Healthcare Trademarks — Protecting Valuable Assets
June 4, 2002
By: E. Scott Johnson
Healthcare Review - Northeast Network
Product names, logos, and slogans can become valuable assets, attracting purchasers who have come to rely upon the quality of branded goods and services. The healthcare industry has established valuable goodwill in such well known names as Blue Cross, Carefirst, and Humana. Humana Inc. has federally registered more than 50 trademarks for healthcare-related products and services including Humanfirst, RxAlliance, and Humana Gold Plus.
Trademarks generally have little or no value initially, but can dramatically appreciate in value through successful use. Unlike copyrights and patents that eventually expire, trademark rights can last forever. Because trademarks are appreciating assets with a potentially perpetual life, it is important to choose them carefully and protect them through federal registration and controlled licensing.
What Is a Trademark?
A trademark is any word, symbol, design, or combination that distinguishes one seller’s goods from those of another. The words Coke and Excedrin are both trademarks, as is the hour glass-shaped Coca-Cola bottle. A slogan like Nike’s “Just Do It” can also be a trademark. When used to identify a service, the mark is called a service mark. McDonald’s is a service mark for restaurant services, as is the golden arches design. Because trademark law is based on the idea that trademarks serve as badges of quality, legal protection exists both to protect the public from deception and confusion, and to protect the mark owner’s goodwill in the marketplace.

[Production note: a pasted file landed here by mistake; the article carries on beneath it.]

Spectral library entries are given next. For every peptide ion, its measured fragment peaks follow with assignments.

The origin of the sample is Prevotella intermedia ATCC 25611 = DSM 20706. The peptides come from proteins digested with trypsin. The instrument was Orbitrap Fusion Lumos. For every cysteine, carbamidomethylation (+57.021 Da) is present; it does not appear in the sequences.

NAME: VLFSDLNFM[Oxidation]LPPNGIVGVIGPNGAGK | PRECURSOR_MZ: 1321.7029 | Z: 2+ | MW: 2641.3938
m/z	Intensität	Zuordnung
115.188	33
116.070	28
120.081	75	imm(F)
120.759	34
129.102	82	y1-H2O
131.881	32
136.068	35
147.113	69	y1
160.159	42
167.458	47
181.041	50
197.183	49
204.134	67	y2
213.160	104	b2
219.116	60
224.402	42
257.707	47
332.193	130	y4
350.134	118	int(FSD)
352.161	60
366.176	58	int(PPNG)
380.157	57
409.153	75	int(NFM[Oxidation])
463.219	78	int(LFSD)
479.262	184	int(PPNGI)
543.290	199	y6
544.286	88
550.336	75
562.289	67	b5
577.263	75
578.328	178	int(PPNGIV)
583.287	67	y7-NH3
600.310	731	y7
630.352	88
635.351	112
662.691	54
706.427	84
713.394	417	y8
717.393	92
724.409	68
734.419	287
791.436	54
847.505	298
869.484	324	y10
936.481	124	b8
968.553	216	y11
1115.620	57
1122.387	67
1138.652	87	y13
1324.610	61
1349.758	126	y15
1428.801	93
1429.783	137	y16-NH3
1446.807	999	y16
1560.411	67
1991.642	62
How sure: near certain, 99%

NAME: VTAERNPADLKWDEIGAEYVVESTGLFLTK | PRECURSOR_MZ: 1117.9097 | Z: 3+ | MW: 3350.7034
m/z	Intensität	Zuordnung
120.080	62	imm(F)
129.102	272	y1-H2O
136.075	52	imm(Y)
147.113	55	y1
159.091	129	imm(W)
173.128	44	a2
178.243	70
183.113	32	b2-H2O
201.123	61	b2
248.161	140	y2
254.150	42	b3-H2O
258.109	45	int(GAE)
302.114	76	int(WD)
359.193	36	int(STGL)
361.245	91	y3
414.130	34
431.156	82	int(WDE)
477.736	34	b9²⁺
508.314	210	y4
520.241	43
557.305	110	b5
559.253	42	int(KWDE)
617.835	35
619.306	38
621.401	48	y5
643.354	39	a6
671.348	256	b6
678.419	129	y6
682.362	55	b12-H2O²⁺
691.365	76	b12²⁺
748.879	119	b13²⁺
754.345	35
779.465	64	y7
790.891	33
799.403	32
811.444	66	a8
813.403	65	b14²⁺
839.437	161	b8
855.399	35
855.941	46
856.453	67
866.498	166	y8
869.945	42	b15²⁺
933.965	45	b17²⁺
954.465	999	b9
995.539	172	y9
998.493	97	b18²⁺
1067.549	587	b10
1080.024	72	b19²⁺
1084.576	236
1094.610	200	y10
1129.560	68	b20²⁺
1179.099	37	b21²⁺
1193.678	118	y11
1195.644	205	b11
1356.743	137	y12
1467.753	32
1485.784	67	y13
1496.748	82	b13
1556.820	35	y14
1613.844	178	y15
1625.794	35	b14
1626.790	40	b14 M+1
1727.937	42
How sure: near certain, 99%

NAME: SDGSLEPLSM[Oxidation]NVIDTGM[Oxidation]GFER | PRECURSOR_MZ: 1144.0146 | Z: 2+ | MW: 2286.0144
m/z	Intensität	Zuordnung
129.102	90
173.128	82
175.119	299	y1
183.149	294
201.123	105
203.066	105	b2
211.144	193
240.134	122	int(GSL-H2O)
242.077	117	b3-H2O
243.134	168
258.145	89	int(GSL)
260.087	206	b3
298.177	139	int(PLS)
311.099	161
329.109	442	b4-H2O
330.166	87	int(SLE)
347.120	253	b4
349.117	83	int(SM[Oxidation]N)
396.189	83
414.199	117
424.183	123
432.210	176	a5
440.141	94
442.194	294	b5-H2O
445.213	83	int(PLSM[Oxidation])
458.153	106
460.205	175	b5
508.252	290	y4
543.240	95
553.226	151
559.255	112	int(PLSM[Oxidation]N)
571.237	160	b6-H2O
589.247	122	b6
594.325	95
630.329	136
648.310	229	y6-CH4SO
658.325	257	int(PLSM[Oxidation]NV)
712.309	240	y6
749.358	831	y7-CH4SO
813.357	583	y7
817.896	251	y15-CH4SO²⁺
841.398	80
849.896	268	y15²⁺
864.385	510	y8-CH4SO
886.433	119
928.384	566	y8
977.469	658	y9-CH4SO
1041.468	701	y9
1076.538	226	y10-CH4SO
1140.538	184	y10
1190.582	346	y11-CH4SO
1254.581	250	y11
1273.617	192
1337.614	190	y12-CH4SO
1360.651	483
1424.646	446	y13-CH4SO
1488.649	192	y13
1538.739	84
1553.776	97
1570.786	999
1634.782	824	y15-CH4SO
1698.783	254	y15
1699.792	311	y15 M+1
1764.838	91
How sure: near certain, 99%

Some business owners believe that because their state accepted their corporate charter or trade name filing, the name can be used for any product or service the business promotes. In reality, acceptance by a state agency has no bearing on whether that same name infringes on another’s federal trademark or service mark. Generally, state acceptance means only that no other entity within that state has incorporated or registered to do business under the same name.
Before distributing a product, advertising a service under a mark, or seeking to register a mark with the US Patent Trademark Office (PTO), a trademark search should be undertaken. This will determine whether prior rights to the mark exist. Comparable in some respects to a real estate title search, the trademark search reveals prior users that could prevent the mark’s registration or assert a claim of trademark infringement.
Trademark search reports provide raw data that must be interpreted and evaluated. For example, a potentially conflicting mark may not be identical (marks need not be identical to infringe) or may be used for different goods or services, or a pattern of inter partes oppositions (a type of litigation) may show up in the PTO file history — all of which need to be evaluated to determine whether a proposed use poses real risks.